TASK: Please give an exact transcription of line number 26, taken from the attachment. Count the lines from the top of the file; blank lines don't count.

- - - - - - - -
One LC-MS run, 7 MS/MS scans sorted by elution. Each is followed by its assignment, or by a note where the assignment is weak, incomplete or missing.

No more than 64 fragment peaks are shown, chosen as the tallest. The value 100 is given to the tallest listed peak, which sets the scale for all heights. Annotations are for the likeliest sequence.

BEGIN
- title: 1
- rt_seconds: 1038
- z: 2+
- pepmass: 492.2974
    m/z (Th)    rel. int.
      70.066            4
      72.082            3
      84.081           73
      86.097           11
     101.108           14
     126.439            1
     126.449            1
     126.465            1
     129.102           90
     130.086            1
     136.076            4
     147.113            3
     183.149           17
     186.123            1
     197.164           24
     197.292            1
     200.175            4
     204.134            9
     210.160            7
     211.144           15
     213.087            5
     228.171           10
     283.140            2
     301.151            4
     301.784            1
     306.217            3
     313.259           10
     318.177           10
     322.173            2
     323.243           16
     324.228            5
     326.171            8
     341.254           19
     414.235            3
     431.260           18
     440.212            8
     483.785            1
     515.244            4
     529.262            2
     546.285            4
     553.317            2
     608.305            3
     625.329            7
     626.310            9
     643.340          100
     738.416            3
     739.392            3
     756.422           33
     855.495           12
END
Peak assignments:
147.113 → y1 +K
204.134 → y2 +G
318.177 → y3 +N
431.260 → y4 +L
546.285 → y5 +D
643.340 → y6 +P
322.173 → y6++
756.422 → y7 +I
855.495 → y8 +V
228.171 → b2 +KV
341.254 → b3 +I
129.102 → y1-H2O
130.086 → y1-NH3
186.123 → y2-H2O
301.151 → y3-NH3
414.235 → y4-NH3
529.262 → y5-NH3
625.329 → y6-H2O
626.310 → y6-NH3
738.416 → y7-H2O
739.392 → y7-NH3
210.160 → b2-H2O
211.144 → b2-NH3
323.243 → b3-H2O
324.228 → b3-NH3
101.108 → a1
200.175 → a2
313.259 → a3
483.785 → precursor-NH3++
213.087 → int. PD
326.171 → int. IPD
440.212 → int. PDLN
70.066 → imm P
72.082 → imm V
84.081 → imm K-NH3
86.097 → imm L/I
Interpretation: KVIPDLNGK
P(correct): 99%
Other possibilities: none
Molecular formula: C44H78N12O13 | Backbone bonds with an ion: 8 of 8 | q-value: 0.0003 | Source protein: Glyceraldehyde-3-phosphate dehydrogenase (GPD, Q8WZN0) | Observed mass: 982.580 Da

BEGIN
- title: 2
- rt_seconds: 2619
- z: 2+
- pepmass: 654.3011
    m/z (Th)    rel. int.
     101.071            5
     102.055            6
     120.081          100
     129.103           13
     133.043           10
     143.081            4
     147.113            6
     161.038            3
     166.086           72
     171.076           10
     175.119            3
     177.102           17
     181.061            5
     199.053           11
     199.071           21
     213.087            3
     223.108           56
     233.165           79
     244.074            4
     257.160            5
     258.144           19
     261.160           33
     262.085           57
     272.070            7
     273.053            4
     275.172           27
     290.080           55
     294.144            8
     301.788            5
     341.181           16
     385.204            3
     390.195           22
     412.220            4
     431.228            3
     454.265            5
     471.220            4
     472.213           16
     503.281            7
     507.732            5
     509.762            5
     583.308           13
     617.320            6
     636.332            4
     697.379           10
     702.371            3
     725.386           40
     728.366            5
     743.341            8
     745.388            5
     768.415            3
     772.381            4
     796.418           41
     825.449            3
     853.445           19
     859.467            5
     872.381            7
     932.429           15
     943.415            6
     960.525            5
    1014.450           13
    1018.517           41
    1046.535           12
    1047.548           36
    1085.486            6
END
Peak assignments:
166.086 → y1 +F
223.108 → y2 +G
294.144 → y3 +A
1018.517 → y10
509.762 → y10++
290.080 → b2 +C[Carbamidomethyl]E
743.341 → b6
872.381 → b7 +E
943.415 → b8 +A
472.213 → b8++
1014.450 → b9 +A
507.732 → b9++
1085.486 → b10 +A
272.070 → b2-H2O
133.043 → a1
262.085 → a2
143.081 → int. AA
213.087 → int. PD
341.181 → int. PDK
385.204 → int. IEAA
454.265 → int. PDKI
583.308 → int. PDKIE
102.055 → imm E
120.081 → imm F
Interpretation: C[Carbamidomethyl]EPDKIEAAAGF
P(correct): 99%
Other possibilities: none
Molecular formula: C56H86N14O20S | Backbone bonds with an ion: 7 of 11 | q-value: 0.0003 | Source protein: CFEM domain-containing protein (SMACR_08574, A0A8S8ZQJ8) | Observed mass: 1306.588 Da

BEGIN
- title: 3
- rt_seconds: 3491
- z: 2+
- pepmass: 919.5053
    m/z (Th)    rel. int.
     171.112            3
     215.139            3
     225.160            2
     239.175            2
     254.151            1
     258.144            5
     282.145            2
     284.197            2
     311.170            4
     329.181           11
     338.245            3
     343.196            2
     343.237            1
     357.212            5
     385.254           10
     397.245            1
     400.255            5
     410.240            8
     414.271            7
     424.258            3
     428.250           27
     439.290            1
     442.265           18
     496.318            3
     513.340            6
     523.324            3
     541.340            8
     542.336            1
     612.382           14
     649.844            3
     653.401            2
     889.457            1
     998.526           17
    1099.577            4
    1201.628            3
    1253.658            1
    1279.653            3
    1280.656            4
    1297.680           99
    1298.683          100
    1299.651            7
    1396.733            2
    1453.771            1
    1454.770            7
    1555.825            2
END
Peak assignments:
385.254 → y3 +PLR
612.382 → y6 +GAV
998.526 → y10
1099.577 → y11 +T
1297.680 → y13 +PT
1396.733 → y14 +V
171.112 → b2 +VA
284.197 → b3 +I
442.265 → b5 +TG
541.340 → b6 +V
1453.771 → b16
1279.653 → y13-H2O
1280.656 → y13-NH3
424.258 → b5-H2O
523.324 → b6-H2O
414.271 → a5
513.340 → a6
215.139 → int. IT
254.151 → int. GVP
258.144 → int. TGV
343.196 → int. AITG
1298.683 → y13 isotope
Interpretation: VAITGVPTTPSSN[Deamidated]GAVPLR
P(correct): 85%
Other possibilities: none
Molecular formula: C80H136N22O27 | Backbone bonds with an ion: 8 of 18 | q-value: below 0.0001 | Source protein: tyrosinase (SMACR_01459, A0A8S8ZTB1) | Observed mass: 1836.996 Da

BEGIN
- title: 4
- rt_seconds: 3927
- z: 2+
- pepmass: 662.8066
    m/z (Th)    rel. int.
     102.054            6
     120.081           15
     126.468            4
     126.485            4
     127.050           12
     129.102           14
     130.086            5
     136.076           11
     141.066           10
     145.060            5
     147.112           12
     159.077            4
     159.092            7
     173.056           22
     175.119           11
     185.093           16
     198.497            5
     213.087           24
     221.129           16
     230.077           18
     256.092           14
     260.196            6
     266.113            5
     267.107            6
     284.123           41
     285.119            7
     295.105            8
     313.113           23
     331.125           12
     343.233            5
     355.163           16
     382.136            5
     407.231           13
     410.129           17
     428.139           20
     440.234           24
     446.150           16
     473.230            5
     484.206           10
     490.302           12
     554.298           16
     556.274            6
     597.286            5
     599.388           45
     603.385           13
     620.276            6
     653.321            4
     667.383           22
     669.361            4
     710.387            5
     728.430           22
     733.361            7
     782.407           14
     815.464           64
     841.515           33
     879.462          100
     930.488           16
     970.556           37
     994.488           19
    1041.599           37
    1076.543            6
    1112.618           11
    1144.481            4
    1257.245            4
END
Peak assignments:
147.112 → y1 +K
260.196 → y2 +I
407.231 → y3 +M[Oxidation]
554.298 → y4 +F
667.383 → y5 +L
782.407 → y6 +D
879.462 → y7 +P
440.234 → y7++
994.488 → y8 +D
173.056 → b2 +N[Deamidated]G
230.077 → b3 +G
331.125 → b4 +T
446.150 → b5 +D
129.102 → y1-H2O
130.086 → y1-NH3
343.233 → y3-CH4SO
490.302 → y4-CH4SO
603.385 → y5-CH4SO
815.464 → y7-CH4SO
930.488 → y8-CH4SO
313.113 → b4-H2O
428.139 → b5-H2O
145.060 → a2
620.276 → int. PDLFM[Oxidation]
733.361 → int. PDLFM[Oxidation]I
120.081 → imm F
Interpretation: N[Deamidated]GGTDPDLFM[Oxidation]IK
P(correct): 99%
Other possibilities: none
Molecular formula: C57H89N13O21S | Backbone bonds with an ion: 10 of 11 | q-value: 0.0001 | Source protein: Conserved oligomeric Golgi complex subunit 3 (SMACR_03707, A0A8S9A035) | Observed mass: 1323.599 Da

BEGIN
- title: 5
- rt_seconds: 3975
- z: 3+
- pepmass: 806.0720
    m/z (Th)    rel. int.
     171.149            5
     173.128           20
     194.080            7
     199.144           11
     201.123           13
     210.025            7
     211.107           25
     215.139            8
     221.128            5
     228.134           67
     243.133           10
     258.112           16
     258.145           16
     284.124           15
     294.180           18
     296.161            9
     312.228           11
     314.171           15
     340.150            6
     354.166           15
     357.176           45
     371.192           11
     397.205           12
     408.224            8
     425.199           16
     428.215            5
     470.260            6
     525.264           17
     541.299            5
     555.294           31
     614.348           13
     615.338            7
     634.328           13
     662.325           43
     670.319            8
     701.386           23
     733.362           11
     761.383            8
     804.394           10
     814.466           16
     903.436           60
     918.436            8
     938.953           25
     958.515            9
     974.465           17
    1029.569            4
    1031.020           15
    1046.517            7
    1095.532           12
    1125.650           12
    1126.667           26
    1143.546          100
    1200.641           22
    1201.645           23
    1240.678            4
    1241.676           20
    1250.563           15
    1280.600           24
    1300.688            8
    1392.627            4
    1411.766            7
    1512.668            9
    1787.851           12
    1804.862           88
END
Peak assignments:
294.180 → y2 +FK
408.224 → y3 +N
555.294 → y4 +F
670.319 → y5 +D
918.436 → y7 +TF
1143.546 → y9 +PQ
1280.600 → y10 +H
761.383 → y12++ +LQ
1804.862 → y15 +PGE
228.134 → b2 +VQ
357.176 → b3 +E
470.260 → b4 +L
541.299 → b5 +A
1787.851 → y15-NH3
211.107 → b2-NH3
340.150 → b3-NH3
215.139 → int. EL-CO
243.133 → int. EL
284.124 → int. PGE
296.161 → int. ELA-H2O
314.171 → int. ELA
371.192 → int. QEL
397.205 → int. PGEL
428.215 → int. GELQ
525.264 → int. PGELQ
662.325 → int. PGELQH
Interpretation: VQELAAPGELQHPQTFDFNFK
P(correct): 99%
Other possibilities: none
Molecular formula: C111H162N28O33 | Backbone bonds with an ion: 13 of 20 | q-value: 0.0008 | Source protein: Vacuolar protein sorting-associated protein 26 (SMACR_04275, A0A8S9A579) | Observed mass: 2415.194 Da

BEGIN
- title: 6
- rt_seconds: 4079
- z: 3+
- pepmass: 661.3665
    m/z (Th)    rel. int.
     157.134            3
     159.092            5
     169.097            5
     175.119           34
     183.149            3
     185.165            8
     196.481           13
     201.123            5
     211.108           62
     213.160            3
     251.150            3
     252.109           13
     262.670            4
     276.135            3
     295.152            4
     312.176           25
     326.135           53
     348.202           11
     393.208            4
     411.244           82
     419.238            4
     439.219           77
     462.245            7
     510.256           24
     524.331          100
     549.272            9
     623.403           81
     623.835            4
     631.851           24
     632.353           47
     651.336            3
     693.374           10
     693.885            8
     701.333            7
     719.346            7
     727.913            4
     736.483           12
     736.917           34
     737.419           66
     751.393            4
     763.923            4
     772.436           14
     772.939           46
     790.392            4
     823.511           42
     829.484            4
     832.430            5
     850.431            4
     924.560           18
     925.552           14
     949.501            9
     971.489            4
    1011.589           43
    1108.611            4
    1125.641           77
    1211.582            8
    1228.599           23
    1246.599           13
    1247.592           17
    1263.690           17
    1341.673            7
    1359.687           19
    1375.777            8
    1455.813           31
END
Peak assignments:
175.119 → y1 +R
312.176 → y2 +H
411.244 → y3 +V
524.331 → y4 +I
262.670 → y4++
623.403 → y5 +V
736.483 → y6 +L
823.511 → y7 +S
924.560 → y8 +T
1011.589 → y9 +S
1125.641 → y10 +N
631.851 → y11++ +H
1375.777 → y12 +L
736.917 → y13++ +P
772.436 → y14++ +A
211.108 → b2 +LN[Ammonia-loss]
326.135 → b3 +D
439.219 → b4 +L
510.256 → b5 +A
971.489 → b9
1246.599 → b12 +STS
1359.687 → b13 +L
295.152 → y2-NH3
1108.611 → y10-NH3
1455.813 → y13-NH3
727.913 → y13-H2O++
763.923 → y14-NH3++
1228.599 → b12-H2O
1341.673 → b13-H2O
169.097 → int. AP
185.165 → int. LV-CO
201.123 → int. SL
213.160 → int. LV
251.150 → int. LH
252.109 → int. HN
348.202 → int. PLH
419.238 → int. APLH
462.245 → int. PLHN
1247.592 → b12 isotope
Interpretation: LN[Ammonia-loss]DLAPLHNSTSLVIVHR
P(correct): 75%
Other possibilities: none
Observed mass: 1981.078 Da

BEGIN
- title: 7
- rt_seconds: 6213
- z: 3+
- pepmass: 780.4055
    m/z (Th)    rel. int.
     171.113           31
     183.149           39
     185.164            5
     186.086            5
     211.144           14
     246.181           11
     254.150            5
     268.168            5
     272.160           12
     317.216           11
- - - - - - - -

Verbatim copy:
     204.134            9